Monday 24.08.2009

The sun is shining and so the time has come for the annual tour of Edinburgh’s bookshops.  The score at the end of  the first half of the EIBF, if you have been following the journals so far, was Lizzy 2: Bookshops 5.  Should Lizzy simply turn up for the second half for a trouncing or should she mount a defence?  Perhaps adopt new tactics?  Exiting the tunnel at the start of the second half, this is the plan. Coach has drawn up a shortlist of two titles, chosen because they will be difficult to find and to give Lizzy a sporting chance. 

1) Wolf Hall – Hilary Mantel (1st edition, 1st printing) – a book not purchased on publication because it was one of those ill-judged months that Lizzy was attempting a book buying embargo.

2) A Moxon edition of the poems of Alfred Tennyson (the one containing the Pre-Raphaelite drawings).

The referee blows the whistle and we’re off, starting the search at my favourite charity shop, Barnardos in Clerk Street.  The opposition begins to attack with a selection of reasonably-priced fine new hardbacks but not the one Lizzy’s looking for … and there’s no Tennyson at all on the shelves.  (Lizzy 3: Bookshops 5).

Cross the road and walk down to the Oxfam bookshop on Nicholson Street.  No Mantell but there’s a beautiful leather-bound edition of the Tennyson for £12.  It’s not Moxon.  Lizzy returns it to the shelves and turns to walk out. Cue for a surprise attack from the right wing.  From the corner of her eye Lizzy spots a box of special offers – priced at only 0.49p.  The box contains brand new copies of  the stories shortlisted for the 2008 National Short Story Award.  Such a bargain and before you know it, there are two copies in the bookbag.   One for self and one for a blog giveaway, after all Short Story September is only a week away.   (Lizzy 3: Bookshops 7).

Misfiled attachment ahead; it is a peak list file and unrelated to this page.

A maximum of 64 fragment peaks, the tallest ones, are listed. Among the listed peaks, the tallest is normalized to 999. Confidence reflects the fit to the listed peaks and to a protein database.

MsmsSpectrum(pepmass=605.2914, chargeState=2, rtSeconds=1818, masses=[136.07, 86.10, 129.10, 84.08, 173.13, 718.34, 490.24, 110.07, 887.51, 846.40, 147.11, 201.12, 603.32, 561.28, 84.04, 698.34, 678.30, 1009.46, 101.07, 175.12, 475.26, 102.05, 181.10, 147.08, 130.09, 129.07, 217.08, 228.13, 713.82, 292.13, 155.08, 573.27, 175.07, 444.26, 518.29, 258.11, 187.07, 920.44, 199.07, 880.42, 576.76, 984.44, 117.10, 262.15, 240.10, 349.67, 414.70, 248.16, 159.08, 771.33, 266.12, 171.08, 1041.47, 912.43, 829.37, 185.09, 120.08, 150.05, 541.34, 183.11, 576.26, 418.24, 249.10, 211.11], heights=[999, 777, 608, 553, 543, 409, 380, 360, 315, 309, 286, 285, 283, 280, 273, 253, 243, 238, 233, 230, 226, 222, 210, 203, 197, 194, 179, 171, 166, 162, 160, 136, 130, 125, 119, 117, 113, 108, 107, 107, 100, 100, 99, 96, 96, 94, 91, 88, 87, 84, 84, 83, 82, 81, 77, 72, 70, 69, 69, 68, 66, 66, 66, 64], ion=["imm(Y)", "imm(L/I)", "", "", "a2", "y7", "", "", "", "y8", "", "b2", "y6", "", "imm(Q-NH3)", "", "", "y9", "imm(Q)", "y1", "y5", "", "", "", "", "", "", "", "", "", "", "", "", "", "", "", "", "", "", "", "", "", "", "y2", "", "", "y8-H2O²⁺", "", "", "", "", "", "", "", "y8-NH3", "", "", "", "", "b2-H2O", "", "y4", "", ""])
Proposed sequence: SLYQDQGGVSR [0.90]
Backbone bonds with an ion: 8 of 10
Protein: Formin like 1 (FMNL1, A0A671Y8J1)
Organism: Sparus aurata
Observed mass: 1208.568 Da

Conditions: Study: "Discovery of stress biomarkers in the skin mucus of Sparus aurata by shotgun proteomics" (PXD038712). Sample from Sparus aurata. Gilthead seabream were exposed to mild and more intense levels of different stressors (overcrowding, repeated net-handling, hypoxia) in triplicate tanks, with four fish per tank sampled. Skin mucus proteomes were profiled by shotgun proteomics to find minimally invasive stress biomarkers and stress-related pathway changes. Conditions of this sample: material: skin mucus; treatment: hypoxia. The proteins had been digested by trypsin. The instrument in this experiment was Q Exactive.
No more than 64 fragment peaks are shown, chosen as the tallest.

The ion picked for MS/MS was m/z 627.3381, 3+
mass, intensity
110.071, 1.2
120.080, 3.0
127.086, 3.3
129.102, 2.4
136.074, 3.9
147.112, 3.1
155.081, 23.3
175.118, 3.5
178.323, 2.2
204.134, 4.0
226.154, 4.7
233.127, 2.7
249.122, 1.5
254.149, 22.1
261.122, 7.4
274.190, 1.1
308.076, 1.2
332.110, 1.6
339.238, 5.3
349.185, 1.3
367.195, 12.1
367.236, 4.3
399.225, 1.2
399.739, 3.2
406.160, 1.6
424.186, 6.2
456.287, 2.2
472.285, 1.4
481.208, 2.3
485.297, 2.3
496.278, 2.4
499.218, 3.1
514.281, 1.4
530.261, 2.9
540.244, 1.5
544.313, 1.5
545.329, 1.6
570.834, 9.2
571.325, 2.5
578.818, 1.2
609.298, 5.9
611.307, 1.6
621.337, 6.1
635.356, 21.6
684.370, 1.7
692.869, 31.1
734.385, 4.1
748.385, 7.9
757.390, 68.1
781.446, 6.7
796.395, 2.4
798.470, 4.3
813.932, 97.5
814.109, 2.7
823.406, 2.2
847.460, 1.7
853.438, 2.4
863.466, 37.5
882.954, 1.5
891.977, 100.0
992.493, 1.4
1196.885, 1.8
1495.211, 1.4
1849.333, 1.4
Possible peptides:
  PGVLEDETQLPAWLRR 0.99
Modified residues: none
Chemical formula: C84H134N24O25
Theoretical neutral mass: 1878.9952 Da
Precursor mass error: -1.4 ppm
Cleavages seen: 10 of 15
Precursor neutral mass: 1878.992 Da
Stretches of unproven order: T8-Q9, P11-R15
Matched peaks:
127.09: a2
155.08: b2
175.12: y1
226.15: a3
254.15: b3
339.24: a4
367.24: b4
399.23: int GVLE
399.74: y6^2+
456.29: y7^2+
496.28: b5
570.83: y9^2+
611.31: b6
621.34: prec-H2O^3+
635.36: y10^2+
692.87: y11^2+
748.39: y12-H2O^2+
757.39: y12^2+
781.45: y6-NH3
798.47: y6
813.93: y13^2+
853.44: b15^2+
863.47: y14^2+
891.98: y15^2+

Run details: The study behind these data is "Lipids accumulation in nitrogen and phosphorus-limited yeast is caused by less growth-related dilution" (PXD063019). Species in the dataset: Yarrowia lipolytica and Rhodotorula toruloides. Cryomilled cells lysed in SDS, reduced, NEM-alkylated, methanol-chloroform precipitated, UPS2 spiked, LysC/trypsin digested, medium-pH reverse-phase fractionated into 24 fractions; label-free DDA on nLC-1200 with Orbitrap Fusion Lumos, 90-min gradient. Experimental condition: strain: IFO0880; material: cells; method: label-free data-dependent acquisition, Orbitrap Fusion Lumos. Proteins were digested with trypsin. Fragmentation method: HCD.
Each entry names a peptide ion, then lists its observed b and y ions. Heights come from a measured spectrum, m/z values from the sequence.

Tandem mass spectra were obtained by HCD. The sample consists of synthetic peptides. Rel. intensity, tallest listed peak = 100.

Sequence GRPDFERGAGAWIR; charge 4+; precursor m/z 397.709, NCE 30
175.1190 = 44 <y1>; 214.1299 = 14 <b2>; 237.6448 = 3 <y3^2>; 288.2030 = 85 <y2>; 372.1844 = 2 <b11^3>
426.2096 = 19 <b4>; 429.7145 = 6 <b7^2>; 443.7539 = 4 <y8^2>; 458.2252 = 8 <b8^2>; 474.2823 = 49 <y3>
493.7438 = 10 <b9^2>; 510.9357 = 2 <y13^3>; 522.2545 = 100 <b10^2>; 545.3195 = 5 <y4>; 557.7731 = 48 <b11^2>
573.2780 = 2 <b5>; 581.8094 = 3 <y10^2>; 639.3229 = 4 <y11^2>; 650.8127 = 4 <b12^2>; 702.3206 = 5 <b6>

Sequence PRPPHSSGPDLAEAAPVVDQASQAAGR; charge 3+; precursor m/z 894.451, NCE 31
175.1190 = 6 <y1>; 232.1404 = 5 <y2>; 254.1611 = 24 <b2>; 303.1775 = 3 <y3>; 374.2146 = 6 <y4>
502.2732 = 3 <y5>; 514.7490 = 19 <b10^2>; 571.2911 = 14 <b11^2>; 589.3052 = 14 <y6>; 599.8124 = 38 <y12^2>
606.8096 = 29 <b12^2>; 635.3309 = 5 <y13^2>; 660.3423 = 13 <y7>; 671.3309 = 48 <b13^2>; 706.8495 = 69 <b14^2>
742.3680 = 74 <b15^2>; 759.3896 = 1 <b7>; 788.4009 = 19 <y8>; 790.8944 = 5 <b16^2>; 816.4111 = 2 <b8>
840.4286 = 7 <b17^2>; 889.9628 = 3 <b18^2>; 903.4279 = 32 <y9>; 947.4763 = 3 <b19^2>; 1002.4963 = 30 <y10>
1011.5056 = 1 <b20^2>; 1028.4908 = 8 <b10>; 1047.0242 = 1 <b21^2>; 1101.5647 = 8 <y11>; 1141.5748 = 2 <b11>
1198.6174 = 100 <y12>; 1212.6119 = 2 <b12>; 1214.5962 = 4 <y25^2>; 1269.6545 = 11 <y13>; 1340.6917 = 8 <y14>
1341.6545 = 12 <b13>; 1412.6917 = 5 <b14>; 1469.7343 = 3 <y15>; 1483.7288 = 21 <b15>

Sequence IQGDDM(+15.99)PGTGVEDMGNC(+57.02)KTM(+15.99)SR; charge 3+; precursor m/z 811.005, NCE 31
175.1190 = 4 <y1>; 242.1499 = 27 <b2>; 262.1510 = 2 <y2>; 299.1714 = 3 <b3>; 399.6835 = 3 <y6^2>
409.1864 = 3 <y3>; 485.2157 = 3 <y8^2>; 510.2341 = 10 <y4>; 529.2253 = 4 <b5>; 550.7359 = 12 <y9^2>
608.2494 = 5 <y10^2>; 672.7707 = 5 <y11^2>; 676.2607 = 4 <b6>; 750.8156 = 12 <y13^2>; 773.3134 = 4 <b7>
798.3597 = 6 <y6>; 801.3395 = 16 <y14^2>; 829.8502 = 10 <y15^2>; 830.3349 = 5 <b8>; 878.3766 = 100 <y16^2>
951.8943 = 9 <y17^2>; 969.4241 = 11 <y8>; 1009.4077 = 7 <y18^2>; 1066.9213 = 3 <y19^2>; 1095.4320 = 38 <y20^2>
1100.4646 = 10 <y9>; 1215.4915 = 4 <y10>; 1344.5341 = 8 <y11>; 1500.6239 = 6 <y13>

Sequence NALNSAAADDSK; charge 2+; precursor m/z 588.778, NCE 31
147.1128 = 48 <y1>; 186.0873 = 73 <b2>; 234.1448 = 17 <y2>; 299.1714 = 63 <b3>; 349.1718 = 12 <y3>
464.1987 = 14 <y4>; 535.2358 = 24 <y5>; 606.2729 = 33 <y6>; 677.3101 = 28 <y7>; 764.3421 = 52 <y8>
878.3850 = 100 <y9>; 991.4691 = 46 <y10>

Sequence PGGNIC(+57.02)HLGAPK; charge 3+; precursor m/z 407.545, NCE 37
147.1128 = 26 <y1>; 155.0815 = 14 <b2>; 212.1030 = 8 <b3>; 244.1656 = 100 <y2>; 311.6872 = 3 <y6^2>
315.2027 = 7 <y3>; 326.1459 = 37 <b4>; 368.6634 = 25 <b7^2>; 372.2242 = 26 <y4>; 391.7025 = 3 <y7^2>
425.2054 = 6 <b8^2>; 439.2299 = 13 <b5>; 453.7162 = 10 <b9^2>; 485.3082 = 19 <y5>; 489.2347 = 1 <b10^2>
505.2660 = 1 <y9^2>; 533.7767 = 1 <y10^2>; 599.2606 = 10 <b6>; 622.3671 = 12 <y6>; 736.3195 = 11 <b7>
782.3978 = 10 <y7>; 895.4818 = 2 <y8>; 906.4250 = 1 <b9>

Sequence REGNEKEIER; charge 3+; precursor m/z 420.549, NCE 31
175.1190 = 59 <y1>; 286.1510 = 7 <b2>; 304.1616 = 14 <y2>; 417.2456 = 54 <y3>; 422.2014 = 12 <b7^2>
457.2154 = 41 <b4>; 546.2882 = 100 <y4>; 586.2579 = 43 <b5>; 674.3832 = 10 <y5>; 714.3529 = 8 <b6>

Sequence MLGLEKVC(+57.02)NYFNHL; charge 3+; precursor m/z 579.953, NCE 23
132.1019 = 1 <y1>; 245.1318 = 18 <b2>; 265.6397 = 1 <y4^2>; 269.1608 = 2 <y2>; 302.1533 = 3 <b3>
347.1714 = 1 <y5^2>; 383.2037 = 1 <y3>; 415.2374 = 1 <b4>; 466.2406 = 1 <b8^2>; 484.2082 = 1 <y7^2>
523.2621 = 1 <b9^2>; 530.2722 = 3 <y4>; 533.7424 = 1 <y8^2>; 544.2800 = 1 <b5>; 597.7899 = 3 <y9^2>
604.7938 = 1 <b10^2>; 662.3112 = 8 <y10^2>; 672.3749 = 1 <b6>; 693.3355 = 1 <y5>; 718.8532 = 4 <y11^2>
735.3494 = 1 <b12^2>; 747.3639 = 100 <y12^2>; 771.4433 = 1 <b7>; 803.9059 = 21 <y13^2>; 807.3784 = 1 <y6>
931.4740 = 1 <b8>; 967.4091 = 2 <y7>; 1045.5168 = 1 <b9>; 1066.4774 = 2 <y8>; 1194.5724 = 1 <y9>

A  further wobble in the British Heart Foundation shop as Lizzy spots a pristine-looking 1st edition, 1st printing of Alan Bradbury’s fabulous The Sweetness at the Bottom of the Pie.   As she’s standing in the queue, however, she spots some slight scratches on the dust jacket.  In an exciting clearance from the goal line, the book is promptly returned to the shelf. (Lizzy 4: Bookshops 7).  Confidence boosted – Lizzy’s defence  holds solid for the next hour. Neither the PDSA charity shop nor Wordpower Books stocking the specific treasures that are being sought.  (Lizzy 6: Bookshops 7) 

The trouble is Lizzy knows exactly where she will find the Moxon Tennyson and that the number 2 bus will take her straight to the front door.  The own goal is inevitable as 15 minutes later, she enters the heaven that is Edinburgh Books in West Port, one of those wonderful shops that has rooms opening into rooms.  Floor to ceiling bookshelves with additional centre-room columns to increase shelf mileage.  Scouting around to find the poetry section …. zooming in on O, P, Q, S, T and there we have it, just one illustrated Tennyson.  Not pristine but in good nick for a volume printed in 1940.   Top and bottom of spine slightly damaged.  Hardly any foxing and most importantly it is a Moxon.  Now it is mine!   (Lizzy 6: Bookshops 8) 

The Hunt for My Moxon
The Hunt for My Moxon

Time to meander back to Charlotte Square,  taking in 2 branches of Waterstone’s on the way.  Spot a 1st edition / 3rd printing of the Mantell in Princes Street and a signed 1st edition / 2nd printing in George Street.  With The opposition no longer getting past midfield, the match today ends at Lizzy 8: Bookshops 8.   How’s that for a fightback?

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